5. Being indecisive.
Do not ask me to decide where to eat for dinner, what movie to see, where to spend the weekend, what colour cushions to buy, and so on. It’s not that I don’t have thoughts and opinions on these things, which I’m happy to discuss and negotiate, it’s just, oh my God, the pressure of having to decide. Most people don’t realise after years of ongoing trauma involving manipulation, gaslighting, and emotional abuse (beyond the physical/sexual abuse), it can take a long time to learn how to trust our own instincts, judgements, and choices. Having to make decisions can be overwhelming. F*ck, I can barely even decide what to wear most mornings.
6. Needing more sleep and rest than most.
“After trauma the world is experienced with a different nervous system. The survivor’s energy now becomes focused on suppressing inner chaos… these attempts to maintain control over unbearable physiological reactions can result in a whole range of physical symptoms, including fibromyalgia, chronic fatigue and other autoimmune diseases.” ~ Bessel Van Der Kolk, The Body Keeps The Score.
I’m not lazy. I’m not rude. I’m not unsociable. I’m not boring. I’m not old. My mind and body have simply been through a lot more than most, and sleep and rest are imperative to managing both my physical and mental health.
7. Having boundaries.
As an abused child, I didn’t know boundaries. I learned my body was there for anyone to do as they pleased with. I learned I had no voice, no power, no autonomy, no right to say no. As an adult, I have had to teach myself boundaries. That no is a complete sentence. That I am not responsible for how others feel. That I do not need to put the needs of others before my own. That I do not need to have anyone in my life who does not deserve to be here. That I do not need to apologise for any of these things.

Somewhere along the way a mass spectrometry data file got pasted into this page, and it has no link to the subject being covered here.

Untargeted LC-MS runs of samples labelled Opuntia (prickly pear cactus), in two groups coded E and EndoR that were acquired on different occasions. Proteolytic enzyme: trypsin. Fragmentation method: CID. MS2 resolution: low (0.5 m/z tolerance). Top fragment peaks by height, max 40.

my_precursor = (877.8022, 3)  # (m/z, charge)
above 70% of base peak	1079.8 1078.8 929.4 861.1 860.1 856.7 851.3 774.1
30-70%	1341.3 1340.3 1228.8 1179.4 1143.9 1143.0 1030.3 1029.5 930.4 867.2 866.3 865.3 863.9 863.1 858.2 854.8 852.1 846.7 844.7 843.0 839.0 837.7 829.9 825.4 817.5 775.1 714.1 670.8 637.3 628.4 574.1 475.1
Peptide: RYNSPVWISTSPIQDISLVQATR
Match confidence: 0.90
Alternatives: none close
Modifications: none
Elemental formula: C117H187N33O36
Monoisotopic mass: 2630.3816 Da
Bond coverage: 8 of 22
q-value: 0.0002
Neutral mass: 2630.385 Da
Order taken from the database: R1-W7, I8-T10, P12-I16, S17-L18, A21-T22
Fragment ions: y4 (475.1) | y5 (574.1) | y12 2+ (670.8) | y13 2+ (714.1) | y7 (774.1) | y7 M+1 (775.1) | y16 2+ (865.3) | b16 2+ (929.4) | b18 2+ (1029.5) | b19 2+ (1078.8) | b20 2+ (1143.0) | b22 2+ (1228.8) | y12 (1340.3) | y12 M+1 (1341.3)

8. Choosing me.
“I will not stay, not ever again—in a room or conversation or relationship or institution that requires me to abandon myself.” ~ Glennon Doyle.
Finding myself after trauma has been my hardest-won battle. Losing myself to another has become my biggest fear. I am afraid of relationships. I am afraid of needing another, or having them need me. I am afraid of codependency. Of feeling smothered, suffocated, trapped. I am afraid of drowning in a sea of someone else’s needs, all the while dismissing my own. I am afraid of commitment. I am afraid of being backed into corners. I am afraid of losing everything I have worked so hard for. I am afraid of having to choose between myself and another because I know now there is no choice. I will choose me—every time.
Radical acceptance is recognising I can only be what I am capable of being in this moment. I can only give what I am capable of giving. It doesn’t mean there is no room for change or healing or growth—in time. It means accepting there is nothing wrong with me. With who trauma has made me to be.
It means no longer offering myself to the world as an apology—but the gift I am.